In May, Bristow was found guilty of aggravated kidnapping, rape and indecent assault, and sentenced to 18 years in jail with a non-parole period of 12 years and six months for his crimes.

Frances Fairs.

When British backpacker Frances Fairs arrived at the working hostel in regional Victoria, she was shocked by the state it was in. There were holes in the walls, doors that didn't lock and a broken fire alarm, not to mention visible bed bugs, soiled mattresses and a kitchen without running water.

But she needed to stick it out for 88 days. She, like everyone else there, were to work on a nearby farm so they could tick the box on their visa. After that, Frances would be eligible to stay in Australia for another year.

But as Frances told the ABC, she wasn't there for long before the hostel's owner started acting sexually inappropriate.

She wanted to leave, but it was the Christmas period so transport services to Melbourne were limited and she hadn't yet been paid.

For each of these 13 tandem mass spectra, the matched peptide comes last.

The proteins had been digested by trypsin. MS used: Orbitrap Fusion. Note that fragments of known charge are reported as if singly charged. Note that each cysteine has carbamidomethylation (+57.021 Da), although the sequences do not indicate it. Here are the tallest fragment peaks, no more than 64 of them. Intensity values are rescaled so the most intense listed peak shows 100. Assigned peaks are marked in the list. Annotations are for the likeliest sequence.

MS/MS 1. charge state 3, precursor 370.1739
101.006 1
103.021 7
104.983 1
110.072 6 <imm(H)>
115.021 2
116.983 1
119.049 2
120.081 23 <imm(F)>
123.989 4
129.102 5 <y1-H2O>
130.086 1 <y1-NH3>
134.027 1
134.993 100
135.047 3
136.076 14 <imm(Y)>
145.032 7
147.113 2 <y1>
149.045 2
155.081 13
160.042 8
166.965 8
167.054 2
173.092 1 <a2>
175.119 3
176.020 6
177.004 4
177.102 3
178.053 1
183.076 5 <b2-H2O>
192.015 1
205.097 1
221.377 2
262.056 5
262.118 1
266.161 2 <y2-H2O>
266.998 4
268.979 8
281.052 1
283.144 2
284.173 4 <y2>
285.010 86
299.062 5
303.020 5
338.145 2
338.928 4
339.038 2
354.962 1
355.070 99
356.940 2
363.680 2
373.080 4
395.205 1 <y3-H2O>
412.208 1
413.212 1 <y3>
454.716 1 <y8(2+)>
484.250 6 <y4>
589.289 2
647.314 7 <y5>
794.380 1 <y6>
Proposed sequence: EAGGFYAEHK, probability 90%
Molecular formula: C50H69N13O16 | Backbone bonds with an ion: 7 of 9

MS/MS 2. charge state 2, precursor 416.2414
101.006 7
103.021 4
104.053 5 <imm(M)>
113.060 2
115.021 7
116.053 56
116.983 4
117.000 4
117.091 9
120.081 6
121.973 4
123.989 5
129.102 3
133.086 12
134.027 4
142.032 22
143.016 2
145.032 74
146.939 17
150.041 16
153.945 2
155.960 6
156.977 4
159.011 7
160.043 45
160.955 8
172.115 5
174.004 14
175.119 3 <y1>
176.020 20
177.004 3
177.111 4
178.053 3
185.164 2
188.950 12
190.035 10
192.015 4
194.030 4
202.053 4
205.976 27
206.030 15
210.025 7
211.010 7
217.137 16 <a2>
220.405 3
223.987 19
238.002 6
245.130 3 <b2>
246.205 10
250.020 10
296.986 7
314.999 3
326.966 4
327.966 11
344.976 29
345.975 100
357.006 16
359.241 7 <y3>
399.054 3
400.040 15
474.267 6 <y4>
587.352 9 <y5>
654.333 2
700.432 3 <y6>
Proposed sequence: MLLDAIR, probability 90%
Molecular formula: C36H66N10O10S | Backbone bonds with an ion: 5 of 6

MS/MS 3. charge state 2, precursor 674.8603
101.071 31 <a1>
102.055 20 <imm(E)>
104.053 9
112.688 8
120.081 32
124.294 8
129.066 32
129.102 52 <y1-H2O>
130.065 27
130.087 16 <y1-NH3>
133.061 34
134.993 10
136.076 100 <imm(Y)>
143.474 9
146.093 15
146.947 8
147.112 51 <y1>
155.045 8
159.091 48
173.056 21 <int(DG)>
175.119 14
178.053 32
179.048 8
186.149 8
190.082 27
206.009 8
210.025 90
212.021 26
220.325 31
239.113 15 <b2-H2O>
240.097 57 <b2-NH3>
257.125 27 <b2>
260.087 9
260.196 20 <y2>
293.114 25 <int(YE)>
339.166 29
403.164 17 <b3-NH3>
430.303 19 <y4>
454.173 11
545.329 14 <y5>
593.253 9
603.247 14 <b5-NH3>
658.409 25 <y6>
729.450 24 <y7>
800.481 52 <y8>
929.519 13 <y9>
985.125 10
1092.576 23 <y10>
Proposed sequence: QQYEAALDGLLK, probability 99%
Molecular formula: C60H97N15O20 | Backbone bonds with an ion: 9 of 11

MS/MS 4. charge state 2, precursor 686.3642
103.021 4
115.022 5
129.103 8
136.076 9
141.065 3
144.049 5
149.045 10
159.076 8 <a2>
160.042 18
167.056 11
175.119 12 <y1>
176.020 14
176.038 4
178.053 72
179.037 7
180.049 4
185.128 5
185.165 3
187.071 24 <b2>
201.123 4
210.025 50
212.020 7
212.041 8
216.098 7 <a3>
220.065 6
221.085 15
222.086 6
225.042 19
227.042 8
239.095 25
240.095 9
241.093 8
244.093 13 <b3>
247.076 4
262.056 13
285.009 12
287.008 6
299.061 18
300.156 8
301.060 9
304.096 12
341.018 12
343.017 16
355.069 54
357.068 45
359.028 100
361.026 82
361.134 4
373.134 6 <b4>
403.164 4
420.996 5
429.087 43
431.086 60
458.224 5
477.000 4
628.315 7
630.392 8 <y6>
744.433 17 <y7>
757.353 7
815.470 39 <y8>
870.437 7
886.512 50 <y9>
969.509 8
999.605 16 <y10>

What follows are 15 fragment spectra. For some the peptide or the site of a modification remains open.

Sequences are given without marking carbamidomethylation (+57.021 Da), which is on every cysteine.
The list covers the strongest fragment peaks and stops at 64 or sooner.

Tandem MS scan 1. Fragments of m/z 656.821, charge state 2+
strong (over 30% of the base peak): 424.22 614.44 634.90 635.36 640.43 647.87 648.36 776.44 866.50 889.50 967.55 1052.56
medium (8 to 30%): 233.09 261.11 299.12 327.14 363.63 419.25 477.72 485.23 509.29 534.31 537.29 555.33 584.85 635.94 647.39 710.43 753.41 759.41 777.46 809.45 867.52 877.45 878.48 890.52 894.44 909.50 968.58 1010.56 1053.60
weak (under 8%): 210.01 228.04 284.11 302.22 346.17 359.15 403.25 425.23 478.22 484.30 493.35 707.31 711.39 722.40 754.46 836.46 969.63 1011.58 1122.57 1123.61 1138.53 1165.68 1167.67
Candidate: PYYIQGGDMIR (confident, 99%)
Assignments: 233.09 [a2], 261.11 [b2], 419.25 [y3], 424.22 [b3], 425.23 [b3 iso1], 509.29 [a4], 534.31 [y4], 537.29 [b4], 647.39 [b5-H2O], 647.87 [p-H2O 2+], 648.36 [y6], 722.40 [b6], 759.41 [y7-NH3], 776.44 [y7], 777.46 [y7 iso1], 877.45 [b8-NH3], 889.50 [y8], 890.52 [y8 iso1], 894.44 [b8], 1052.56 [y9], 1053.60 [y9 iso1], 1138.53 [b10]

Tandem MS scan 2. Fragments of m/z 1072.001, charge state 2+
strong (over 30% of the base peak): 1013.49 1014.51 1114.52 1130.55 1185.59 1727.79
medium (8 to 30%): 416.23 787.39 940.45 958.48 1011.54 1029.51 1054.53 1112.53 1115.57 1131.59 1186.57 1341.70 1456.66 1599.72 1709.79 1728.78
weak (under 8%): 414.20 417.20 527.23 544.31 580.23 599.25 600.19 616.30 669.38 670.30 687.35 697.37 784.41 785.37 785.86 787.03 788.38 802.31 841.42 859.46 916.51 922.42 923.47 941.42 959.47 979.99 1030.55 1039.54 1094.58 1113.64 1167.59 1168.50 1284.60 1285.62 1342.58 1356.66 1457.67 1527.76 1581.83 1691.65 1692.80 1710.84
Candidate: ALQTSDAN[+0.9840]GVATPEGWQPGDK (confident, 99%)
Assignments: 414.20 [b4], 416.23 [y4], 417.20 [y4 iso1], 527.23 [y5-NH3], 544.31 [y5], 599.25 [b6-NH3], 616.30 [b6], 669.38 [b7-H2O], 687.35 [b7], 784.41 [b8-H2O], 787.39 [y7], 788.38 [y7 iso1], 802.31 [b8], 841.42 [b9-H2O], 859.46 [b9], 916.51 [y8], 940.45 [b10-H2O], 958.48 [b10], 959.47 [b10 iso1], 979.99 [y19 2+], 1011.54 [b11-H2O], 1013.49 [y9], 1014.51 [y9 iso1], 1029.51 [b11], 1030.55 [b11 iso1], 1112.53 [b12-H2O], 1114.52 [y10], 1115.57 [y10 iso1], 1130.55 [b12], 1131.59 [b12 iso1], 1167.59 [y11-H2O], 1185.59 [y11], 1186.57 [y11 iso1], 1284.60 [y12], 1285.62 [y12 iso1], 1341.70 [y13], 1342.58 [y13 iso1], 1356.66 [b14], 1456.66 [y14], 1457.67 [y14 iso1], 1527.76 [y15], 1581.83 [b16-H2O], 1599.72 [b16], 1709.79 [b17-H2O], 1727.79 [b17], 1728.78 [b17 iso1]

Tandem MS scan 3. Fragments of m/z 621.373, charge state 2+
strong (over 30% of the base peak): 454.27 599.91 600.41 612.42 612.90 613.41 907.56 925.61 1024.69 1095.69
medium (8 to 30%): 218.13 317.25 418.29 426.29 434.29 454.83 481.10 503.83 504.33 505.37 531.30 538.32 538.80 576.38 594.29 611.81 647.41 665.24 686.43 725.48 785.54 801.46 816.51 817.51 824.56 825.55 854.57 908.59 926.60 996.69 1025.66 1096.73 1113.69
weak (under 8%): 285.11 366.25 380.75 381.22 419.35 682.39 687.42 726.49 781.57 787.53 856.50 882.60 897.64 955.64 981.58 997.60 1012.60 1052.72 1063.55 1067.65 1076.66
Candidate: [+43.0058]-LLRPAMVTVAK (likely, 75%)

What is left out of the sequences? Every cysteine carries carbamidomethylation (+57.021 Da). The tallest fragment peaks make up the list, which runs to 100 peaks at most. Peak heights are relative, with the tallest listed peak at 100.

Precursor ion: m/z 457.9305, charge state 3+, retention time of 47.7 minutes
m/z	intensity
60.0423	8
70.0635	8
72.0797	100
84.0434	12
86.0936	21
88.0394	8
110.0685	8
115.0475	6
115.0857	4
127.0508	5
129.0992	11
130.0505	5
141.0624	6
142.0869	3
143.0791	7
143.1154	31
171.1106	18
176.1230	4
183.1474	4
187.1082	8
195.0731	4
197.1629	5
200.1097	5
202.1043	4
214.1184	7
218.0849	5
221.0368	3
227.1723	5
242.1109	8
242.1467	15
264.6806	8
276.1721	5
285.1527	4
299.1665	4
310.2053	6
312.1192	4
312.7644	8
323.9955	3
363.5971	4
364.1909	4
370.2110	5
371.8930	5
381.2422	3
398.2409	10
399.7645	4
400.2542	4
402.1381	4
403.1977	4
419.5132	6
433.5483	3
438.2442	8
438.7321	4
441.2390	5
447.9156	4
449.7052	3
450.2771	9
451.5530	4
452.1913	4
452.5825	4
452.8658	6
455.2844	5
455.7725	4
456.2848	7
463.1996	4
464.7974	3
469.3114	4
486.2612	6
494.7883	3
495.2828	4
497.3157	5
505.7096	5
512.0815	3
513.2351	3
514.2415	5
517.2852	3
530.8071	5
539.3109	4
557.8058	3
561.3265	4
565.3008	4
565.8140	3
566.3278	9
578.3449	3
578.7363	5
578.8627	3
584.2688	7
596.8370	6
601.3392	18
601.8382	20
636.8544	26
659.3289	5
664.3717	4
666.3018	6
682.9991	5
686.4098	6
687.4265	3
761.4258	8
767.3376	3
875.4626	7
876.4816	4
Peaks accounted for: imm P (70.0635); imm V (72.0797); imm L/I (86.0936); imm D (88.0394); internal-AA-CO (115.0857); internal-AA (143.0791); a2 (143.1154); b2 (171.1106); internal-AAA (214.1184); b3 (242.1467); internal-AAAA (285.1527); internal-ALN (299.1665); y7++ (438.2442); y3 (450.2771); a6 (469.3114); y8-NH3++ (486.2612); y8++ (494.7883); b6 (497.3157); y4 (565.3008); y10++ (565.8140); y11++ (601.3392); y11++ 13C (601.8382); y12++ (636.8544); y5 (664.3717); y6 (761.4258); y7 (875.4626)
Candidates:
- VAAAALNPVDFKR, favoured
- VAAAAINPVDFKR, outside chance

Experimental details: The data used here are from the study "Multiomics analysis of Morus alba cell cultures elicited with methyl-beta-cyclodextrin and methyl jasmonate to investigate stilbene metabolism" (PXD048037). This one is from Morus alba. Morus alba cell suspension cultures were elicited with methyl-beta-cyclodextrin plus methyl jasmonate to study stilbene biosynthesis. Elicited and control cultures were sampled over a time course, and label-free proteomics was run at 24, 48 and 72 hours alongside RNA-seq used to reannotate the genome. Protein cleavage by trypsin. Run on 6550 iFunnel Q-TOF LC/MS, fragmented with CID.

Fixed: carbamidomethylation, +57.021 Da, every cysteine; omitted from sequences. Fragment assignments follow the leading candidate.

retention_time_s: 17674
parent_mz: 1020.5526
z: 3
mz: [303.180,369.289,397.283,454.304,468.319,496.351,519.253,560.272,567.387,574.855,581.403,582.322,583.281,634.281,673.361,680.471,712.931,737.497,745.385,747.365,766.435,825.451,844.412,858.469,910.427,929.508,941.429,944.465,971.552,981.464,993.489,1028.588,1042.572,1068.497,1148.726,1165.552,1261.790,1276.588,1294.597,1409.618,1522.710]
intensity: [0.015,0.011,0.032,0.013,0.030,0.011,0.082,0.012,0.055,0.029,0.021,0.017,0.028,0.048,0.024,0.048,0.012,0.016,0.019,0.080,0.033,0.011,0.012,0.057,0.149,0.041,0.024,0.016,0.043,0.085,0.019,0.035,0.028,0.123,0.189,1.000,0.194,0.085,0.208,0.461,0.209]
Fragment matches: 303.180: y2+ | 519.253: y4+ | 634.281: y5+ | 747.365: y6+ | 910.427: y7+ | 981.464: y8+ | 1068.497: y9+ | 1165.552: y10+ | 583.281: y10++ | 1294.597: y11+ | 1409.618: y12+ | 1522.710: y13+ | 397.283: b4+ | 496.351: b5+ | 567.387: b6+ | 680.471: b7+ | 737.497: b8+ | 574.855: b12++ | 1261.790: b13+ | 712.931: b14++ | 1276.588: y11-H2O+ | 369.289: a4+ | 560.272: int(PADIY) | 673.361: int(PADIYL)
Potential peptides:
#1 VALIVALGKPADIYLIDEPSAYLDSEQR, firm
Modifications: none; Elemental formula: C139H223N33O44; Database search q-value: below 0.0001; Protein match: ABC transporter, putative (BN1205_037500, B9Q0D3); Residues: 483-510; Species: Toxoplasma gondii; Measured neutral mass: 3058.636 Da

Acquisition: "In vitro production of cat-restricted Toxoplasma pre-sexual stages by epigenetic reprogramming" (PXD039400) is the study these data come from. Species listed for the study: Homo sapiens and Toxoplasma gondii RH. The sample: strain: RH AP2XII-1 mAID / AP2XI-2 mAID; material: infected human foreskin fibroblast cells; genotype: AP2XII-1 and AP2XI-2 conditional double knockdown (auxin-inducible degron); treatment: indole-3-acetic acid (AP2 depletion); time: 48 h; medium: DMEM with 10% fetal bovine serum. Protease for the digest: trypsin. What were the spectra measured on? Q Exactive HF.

Then the owner allegedly threatened to rape her.

He called me into his office and was like 'right here is the deal, you either sleep with me and my girlfriend or I rape you, pick one'," she said. "He said 'I am going to come and pick you up tomorrow whether you like it or not and I have people that will come and grab you, you are not going to be able to resist this' and I kicked him, I kicked him off me."

She packed her bags, called a taxi and fled.

If you or someone you know is experiencing sexual assault, please seek professional help and contact 1800 RESPECT on 1800 737 732. If you are in immediate danger, call 000.